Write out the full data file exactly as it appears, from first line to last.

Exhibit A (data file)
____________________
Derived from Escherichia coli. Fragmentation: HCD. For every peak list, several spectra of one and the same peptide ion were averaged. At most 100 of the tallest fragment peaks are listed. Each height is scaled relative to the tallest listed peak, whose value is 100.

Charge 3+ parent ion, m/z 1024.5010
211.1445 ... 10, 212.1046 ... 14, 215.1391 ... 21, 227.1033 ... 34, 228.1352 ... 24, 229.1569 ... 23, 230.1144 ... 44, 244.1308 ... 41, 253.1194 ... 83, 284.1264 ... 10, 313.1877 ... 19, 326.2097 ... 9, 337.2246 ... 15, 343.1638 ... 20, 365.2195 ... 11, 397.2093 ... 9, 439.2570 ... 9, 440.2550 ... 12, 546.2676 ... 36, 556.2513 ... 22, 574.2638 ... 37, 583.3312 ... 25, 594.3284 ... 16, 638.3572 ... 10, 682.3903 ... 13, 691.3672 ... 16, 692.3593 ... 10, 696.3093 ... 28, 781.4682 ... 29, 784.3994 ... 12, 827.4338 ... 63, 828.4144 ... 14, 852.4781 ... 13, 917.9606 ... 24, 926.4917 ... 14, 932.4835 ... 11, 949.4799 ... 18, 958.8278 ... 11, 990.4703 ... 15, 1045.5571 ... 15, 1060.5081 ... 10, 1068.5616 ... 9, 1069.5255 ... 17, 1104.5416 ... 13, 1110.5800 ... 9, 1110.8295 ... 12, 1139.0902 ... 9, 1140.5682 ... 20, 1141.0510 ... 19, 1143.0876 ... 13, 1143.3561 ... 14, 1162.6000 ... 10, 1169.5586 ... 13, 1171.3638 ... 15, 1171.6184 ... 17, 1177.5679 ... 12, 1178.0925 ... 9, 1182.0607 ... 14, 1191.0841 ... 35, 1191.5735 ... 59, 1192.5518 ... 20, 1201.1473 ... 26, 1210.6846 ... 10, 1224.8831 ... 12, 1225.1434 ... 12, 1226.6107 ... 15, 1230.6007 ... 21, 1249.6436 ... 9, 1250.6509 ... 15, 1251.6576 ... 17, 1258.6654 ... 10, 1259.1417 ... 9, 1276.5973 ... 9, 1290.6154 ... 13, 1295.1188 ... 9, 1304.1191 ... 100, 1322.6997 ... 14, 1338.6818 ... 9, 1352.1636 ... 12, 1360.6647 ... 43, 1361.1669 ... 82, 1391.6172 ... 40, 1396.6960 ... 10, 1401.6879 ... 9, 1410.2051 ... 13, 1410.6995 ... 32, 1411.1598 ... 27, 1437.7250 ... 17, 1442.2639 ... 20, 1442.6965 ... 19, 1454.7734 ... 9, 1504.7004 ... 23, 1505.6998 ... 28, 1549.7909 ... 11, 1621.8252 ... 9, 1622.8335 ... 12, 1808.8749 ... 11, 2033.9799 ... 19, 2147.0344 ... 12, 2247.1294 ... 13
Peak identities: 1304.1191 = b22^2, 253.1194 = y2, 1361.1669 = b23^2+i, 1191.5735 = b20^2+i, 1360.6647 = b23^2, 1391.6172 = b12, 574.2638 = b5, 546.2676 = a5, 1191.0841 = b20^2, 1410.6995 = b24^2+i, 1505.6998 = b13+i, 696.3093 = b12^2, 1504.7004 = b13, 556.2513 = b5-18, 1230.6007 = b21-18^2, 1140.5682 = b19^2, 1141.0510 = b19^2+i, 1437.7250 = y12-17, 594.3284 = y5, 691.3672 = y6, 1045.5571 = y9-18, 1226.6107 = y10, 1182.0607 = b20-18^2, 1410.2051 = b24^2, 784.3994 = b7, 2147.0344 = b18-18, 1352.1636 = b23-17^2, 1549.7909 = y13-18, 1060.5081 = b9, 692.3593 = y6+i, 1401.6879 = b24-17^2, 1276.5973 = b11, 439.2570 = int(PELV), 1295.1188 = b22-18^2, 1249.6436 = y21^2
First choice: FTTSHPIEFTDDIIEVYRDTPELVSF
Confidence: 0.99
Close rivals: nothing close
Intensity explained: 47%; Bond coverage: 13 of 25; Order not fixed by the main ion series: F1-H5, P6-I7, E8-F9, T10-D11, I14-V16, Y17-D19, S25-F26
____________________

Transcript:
Derived from Escherichia coli. Fragmentation: HCD. For every peak list, several spectra of one and the same peptide ion were averaged. At most 100 of the tallest fragment peaks are listed. Each height is scaled relative to the tallest listed peak, whose value is 100.

Charge 3+ parent ion, m/z 1024.5010
211.1445 ... 10, 212.1046 ... 14, 215.1391 ... 21, 227.1033 ... 34, 228.1352 ... 24, 229.1569 ... 23, 230.1144 ... 44, 244.1308 ... 41, 253.1194 ... 83, 284.1264 ... 10, 313.1877 ... 19, 326.2097 ... 9, 337.2246 ... 15, 343.1638 ... 20, 365.2195 ... 11, 397.2093 ... 9, 439.2570 ... 9, 440.2550 ... 12, 546.2676 ... 36, 556.2513 ... 22, 574.2638 ... 37, 583.3312 ... 25, 594.3284 ... 16, 638.3572 ... 10, 682.3903 ... 13, 691.3672 ... 16, 692.3593 ... 10, 696.3093 ... 28, 781.4682 ... 29, 784.3994 ... 12, 827.4338 ... 63, 828.4144 ... 14, 852.4781 ... 13, 917.9606 ... 24, 926.4917 ... 14, 932.4835 ... 11, 949.4799 ... 18, 958.8278 ... 11, 990.4703 ... 15, 1045.5571 ... 15, 1060.5081 ... 10, 1068.5616 ... 9, 1069.5255 ... 17, 1104.5416 ... 13, 1110.5800 ... 9, 1110.8295 ... 12, 1139.0902 ... 9, 1140.5682 ... 20, 1141.0510 ... 19, 1143.0876 ... 13, 1143.3561 ... 14, 1162.6000 ... 10, 1169.5586 ... 13, 1171.3638 ... 15, 1171.6184 ... 17, 1177.5679 ... 12, 1178.0925 ... 9, 1182.0607 ... 14, 1191.0841 ... 35, 1191.5735 ... 59, 1192.5518 ... 20, 1201.1473 ... 26, 1210.6846 ... 10, 1224.8831 ... 12, 1225.1434 ... 12, 1226.6107 ... 15, 1230.6007 ... 21, 1249.6436 ... 9, 1250.6509 ... 15, 1251.6576 ... 17, 1258.6654 ... 10, 1259.1417 ... 9, 1276.5973 ... 9, 1290.6154 ... 13, 1295.1188 ... 9, 1304.1191 ... 100, 1322.6997 ... 14, 1338.6818 ... 9, 1352.1636 ... 12, 1360.6647 ... 43, 1361.1669 ... 82, 1391.6172 ... 40, 1396.6960 ... 10, 1401.6879 ... 9, 1410.2051 ... 13, 1410.6995 ... 32, 1411.1598 ... 27, 1437.7250 ... 17, 1442.2639 ... 20, 1442.6965 ... 19, 1454.7734 ... 9, 1504.7004 ... 23, 1505.6998 ... 28, 1549.7909 ... 11, 1621.8252 ... 9, 1622.8335 ... 12, 1808.8749 ... 11, 2033.9799 ... 19, 2147.0344 ... 12, 2247.1294 ... 13
Peak identities: 1304.1191 = b22^2, 253.1194 = y2, 1361.1669 = b23^2+i, 1191.5735 = b20^2+i, 1360.6647 = b23^2, 1391.6172 = b12, 574.2638 = b5, 546.2676 = a5, 1191.0841 = b20^2, 1410.6995 = b24^2+i, 1505.6998 = b13+i, 696.3093 = b12^2, 1504.7004 = b13, 556.2513 = b5-18, 1230.6007 = b21-18^2, 1140.5682 = b19^2, 1141.0510 = b19^2+i, 1437.7250 = y12-17, 594.3284 = y5, 691.3672 = y6, 1045.5571 = y9-18, 1226.6107 = y10, 1182.0607 = b20-18^2, 1410.2051 = b24^2, 784.3994 = b7, 2147.0344 = b18-18, 1352.1636 = b23-17^2, 1549.7909 = y13-18, 1060.5081 = b9, 692.3593 = y6+i, 1401.6879 = b24-17^2, 1276.5973 = b11, 439.2570 = int(PELV), 1295.1188 = b22-18^2, 1249.6436 = y21^2
First choice: FTTSHPIEFTDDIIEVYRDTPELVSF
Confidence: 0.99
Close rivals: nothing close
Intensity explained: 47%; Bond coverage: 13 of 25; Order not fixed by the main ion series: F1-H5, P6-I7, E8-F9, T10-D11, I14-V16, Y17-D19, S25-F26